Speed to Market
If a product is faulty, the last thing a supplier or retailer wants is for consumers to still be reaching for them on the shelves. They want them off the shelves and out of sight to prevent headaches surfacing from unsatisfied customers. “In this day and age, speed to market is critical in order to maximise the potential of any new line,” says Gordon Sinclair, Managing Director of Lincoln Brokerage, a sales agency specialising in the garden and outdoor category. “Product life cycles are shortening as features are either copied or improved upon by competitors in an ever-changing retail world. The ability to get stock into store and on to shelf or display in a timely and efficient manner, and then ensure that the stock remains available for sale, are simple but key requirements for success.”
The matter of short product life cycles is especially relevant to the garden category, whose stock is largely seasonal. In September 2010, Lincoln Brokerage implemented a sales plan with Australian Prime Fibre, marketer of the Sweet Garden and Earthwise range of Australian sugar cane-based mulches and soil conditioners. The task was to coordinate the new ranging of Sweet Garden sugar cane mulch bales into Bunnings nationally following the depletion of old stock and in parallel with an allocation of promotional stock.
“The efficient management of this program was particularly challenging,” explained Gordon. “Not only was the peak season looming, but the bulky nature of the product made storage and handling difficult at a time when stores were already full to overflowing with spring stock.” “Hardware has minimal health issues though, so recalls are not as frequent in as the grocery industries,” says Ian Hutchinson, from Dynamic Sales.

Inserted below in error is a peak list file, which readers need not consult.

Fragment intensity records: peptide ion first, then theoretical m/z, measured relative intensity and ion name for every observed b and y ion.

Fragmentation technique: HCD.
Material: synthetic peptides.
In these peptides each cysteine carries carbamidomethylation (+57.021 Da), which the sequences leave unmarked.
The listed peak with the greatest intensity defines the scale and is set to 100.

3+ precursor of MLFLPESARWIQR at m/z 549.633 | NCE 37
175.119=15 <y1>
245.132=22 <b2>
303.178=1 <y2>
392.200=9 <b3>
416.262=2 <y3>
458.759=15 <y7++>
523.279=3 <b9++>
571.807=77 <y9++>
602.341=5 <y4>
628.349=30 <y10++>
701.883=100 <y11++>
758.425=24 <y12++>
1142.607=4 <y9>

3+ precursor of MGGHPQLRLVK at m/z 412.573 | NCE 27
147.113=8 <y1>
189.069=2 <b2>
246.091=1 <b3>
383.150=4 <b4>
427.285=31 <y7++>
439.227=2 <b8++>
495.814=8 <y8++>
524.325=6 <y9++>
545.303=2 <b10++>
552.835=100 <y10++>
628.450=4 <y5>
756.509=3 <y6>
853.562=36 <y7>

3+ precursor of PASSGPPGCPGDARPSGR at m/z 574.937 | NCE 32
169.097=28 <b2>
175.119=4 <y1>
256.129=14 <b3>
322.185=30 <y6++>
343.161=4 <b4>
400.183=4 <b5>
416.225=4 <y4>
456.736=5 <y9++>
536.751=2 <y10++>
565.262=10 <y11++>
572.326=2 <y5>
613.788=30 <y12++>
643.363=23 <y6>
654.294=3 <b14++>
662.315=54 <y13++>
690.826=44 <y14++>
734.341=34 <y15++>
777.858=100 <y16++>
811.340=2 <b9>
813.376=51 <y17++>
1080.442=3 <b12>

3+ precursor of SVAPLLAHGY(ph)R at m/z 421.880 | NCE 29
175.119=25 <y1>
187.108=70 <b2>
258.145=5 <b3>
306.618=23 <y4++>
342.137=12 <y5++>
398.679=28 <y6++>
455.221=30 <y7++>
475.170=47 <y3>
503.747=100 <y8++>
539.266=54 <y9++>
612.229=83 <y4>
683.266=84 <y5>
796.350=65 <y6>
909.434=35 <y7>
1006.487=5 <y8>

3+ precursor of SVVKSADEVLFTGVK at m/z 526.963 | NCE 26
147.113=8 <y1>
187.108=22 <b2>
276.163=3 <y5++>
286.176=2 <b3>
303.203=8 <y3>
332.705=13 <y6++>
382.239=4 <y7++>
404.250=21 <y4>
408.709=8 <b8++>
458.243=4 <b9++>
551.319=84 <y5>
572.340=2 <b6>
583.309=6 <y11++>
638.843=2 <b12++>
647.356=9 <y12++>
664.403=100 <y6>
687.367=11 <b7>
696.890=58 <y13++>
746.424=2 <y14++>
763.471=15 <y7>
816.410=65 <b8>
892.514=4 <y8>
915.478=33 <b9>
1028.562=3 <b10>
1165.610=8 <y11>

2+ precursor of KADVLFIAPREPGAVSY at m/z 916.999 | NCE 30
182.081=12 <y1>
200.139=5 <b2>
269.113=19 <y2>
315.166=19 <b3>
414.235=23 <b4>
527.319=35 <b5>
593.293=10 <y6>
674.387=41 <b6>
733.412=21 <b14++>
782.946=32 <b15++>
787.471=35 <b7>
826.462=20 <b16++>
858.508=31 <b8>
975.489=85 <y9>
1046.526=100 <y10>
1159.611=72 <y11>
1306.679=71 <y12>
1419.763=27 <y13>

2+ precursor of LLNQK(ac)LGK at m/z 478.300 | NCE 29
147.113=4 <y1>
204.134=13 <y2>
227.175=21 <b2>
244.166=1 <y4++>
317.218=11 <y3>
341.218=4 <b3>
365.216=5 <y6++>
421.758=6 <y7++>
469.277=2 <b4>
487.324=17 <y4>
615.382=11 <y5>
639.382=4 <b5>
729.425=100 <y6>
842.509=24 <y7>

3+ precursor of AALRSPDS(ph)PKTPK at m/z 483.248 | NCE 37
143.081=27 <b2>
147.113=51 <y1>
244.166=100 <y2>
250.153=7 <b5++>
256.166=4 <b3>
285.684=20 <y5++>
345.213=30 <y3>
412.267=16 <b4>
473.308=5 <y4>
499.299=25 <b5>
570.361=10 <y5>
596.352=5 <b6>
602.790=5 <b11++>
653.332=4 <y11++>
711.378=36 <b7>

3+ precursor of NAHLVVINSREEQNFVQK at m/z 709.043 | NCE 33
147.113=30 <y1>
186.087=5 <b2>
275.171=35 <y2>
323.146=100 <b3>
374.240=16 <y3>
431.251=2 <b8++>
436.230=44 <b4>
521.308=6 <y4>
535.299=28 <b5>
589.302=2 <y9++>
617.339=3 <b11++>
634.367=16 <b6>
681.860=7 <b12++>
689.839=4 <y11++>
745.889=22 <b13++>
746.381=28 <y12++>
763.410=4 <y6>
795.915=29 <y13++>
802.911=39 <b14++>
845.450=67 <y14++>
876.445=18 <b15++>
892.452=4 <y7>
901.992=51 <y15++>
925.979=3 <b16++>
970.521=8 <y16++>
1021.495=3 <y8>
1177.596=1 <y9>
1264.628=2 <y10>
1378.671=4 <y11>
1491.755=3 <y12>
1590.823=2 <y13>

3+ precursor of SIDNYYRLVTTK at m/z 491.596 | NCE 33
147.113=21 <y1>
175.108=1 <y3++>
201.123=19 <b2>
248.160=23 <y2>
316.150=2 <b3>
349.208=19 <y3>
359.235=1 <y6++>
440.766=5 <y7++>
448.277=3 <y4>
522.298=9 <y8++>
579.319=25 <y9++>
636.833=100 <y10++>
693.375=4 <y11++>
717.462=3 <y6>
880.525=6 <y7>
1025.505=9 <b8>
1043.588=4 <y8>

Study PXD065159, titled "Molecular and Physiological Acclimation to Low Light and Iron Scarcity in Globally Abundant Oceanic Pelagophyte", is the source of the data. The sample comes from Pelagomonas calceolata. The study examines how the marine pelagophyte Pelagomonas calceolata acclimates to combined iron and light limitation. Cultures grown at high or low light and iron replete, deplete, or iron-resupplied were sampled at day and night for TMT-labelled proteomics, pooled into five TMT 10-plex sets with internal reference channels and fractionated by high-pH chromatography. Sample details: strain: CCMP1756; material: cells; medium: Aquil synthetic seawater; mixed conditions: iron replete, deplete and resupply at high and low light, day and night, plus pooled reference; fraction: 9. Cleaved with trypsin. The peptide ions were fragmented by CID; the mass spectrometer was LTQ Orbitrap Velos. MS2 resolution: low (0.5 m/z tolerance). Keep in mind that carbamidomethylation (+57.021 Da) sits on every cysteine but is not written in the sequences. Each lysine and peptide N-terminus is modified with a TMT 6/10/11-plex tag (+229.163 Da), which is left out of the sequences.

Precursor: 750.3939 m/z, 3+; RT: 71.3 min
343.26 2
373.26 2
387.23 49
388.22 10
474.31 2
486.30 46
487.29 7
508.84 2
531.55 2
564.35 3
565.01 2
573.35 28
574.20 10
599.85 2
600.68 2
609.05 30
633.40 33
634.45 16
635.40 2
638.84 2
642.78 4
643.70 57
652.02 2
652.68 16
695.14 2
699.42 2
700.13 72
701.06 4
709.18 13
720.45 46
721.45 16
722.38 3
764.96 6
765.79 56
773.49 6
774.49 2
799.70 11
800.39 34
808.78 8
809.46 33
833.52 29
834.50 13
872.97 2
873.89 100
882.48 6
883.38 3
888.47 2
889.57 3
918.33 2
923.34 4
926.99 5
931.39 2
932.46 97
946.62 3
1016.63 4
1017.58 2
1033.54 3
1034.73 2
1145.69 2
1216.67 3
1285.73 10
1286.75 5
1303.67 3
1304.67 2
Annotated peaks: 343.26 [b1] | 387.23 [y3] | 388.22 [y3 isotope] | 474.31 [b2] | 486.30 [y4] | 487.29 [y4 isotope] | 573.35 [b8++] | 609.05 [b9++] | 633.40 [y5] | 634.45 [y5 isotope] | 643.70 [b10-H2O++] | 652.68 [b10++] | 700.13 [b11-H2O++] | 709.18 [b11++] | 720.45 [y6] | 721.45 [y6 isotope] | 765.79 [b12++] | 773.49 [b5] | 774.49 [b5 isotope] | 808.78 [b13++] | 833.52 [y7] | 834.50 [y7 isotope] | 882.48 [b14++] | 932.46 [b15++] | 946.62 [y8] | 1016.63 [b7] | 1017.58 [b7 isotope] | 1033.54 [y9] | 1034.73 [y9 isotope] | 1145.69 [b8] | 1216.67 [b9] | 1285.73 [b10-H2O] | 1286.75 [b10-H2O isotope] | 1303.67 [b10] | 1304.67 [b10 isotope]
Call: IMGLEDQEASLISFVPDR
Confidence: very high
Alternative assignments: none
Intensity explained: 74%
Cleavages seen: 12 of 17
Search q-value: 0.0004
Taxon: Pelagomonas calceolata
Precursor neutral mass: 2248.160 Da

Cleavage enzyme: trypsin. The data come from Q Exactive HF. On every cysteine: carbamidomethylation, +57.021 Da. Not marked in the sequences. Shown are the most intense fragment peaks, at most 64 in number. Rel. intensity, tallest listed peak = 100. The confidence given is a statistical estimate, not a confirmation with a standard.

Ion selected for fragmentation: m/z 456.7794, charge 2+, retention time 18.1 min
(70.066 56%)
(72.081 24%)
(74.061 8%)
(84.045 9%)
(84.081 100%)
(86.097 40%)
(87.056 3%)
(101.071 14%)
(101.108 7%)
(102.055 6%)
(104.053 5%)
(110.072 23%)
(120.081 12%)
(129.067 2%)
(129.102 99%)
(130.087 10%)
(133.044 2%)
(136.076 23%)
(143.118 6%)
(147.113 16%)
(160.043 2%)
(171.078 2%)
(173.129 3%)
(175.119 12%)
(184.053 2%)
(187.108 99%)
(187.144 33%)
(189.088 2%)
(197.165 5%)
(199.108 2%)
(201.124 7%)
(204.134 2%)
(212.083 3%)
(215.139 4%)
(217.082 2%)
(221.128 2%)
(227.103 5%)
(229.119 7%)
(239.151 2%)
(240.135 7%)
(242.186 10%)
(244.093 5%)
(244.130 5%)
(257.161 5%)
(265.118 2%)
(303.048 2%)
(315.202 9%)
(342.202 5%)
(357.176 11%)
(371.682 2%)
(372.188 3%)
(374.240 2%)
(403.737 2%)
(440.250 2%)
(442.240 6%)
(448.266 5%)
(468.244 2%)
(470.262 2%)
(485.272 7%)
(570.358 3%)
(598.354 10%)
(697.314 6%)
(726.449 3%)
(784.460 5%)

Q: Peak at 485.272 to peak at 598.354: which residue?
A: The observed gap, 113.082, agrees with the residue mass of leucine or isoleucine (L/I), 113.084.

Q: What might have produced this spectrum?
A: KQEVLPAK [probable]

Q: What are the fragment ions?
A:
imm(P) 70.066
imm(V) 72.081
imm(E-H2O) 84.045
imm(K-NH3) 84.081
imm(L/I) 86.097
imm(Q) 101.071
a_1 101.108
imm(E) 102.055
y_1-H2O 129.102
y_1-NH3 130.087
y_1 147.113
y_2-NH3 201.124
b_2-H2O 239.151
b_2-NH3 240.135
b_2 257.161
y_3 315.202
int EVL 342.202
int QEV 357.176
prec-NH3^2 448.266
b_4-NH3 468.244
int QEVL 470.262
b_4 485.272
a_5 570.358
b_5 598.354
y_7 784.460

True, but not always. Lincoln Brokerage, for example, differs from many hardware-related sales agencies in that it concentrates on an area in which some SKUs have short shelf lives due to their seasonal nature and expiration issues. Speed to market, therefore, can be all the more important. As for how important, it may depend on who the client is. One company with extensive experience in the high turnover grocery field is Strikeforce Alliance, which started servicing the hardware industry about 18 months ago after years of performing similar tasks in supermarkets through its specialist grocery arm, AMC. Strikeforce, through its grocery arm, already had an ‘impact team’ set up, which it called Retail Worx. This team, according to Strikeforce’s National Business Manager – Hardware, Malcolm Rowley, specialises in product recalls, relays and refresh setups, and is separate to Strikeforce’s national sales team. “The impact team is a national field force that operates in all states,” Malcolm explains. “We are able to provide a team of over 300 merchandisers who work across all channels. “Recently, our impact team completed 220 relays over a four-week period, averaging 10 bays per store. We provided teams of six to complete this task in-store, with the movement of over 100 SKUs per relay.
“Each impact team in each state is managed by a Strikeforce Project Manager, whose main responsibility is to ensure that KPIs are met. They may include meeting budget expectations, meeting timelines, coordinating store sets and managing the impact team.” Many agents have similar setups to Strikeforce in being able to mobilise – at short notice – ‘impact’, ‘surge’ or ‘tactical’ teams, i.e. back-up personnel who they can call on when needed. Others prefer to use their existing staff because of the relationships and level of trust those staff members have developed with clients. “We utilise existing staff members wherever possible as we feel store, product knowledge, familiarity and experience are all vital to achieving optimum outcomes,” says Dane Stokes, from Sales Net Marketing. Stephen Keany, Managing Director of WA-based Force One, disagrees, preferring to separate his workforce into two distinct departments.